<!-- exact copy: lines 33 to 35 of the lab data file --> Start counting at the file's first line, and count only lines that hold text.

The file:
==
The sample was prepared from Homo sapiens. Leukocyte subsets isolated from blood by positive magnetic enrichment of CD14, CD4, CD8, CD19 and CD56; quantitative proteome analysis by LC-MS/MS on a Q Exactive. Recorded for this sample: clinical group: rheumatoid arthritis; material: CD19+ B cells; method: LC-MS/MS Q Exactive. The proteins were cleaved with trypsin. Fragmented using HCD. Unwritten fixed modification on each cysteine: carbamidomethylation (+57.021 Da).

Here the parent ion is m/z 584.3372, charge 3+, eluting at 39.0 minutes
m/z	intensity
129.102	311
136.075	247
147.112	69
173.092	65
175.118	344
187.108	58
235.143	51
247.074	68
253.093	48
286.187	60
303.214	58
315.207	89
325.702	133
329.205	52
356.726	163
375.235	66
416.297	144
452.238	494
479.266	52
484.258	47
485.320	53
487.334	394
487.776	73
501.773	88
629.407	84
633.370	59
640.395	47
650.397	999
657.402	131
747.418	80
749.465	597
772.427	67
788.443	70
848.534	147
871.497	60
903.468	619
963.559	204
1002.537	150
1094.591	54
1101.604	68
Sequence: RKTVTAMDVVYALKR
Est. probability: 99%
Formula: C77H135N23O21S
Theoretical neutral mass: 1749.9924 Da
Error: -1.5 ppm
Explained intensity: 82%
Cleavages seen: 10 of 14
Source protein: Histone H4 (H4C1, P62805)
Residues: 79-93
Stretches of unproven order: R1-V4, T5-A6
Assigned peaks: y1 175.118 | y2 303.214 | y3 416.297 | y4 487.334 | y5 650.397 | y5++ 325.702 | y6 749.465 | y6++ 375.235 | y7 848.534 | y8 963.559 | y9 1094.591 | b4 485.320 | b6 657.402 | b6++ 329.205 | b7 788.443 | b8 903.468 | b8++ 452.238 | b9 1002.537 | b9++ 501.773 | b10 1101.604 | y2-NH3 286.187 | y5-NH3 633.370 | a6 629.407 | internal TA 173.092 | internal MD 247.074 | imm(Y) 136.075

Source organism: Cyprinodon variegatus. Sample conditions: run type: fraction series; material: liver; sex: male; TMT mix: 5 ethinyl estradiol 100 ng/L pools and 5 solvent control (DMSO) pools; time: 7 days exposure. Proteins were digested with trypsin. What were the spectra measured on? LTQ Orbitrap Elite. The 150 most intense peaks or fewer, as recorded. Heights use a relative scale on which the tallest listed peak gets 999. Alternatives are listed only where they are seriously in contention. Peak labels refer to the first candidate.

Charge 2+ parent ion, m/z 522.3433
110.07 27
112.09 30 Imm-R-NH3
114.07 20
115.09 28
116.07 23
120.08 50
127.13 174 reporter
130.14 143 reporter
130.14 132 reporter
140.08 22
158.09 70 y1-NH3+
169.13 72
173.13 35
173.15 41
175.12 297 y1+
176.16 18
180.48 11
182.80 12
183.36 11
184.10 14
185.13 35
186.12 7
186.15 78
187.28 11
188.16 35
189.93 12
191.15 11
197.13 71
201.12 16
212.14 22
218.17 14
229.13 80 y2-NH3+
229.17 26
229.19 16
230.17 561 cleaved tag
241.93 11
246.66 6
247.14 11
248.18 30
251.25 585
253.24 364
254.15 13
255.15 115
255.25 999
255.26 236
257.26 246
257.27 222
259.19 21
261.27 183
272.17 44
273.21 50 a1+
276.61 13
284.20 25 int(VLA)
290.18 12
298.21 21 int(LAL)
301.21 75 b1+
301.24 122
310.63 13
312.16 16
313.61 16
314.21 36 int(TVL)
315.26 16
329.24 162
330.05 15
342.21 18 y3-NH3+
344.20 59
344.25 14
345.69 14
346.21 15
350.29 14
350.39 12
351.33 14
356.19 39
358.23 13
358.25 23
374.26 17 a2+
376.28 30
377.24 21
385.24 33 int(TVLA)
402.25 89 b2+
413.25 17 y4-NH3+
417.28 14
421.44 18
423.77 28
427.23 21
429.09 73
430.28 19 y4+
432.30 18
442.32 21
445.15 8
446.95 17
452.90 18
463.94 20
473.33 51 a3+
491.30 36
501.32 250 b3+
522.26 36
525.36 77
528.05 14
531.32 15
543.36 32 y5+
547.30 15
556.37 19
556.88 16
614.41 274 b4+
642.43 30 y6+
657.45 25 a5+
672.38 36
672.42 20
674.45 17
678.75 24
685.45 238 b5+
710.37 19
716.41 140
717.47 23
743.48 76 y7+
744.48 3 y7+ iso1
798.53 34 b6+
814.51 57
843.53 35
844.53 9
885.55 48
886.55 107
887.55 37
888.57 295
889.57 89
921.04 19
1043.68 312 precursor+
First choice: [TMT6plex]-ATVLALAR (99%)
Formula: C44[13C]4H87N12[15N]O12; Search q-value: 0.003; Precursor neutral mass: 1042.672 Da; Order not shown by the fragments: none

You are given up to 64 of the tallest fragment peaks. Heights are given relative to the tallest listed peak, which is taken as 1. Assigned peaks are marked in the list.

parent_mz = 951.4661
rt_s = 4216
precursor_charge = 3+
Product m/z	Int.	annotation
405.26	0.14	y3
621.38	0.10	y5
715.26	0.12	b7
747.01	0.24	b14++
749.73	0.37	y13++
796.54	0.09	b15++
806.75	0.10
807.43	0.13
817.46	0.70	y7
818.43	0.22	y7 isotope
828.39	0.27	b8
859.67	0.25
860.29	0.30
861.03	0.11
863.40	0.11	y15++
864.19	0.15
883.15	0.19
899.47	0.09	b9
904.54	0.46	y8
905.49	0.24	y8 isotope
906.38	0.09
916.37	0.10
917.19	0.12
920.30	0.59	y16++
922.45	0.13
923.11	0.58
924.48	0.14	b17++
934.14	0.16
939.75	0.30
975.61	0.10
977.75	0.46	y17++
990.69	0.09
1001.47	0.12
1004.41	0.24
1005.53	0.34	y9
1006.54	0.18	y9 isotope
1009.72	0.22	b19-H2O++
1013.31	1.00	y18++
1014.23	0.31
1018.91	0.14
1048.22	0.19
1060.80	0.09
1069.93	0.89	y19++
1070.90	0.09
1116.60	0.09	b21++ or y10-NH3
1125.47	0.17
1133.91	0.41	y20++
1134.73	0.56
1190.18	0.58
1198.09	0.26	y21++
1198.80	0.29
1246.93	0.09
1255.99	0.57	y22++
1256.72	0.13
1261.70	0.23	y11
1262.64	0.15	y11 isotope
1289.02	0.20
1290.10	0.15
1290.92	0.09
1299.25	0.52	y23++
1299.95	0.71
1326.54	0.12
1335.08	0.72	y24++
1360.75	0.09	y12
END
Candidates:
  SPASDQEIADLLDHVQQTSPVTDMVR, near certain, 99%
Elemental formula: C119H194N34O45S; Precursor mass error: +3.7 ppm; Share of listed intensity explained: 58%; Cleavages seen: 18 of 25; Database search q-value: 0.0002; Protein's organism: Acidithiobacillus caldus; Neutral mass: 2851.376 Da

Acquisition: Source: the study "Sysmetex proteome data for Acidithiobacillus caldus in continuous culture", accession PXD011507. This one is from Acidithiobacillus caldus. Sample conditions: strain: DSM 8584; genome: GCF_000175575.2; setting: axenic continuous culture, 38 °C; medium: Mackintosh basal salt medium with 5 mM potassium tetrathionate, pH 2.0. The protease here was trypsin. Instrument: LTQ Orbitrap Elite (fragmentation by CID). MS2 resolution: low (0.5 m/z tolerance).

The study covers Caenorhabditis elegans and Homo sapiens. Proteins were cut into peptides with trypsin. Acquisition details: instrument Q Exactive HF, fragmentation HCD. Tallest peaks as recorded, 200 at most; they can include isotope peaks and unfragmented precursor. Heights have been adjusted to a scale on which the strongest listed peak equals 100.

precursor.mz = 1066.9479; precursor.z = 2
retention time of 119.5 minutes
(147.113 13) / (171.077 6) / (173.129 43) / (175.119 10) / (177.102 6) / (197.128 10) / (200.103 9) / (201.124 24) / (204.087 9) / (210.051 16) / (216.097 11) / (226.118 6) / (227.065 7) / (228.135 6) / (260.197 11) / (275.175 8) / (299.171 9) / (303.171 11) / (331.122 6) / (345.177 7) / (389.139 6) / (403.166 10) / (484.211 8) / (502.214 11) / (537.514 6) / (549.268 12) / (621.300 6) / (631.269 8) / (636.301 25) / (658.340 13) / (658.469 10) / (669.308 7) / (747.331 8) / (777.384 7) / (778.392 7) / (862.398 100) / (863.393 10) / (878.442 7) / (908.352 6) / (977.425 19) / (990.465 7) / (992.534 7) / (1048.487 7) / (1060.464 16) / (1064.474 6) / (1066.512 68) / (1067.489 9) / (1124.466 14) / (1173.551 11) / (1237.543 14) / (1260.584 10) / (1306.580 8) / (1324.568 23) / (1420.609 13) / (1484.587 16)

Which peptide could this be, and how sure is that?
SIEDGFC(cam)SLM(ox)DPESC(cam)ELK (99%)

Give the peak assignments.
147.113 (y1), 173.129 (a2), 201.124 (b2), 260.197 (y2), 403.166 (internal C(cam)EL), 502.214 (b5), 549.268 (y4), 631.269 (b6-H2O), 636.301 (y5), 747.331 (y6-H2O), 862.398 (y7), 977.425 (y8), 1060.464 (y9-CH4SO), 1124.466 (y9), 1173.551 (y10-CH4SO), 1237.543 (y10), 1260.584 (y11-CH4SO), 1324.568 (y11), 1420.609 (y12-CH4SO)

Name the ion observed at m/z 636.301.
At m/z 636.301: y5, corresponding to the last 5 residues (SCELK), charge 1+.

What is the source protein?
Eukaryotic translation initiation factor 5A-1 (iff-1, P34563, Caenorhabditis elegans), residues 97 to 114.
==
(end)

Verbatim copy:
747.418	80
749.465	597
772.427	67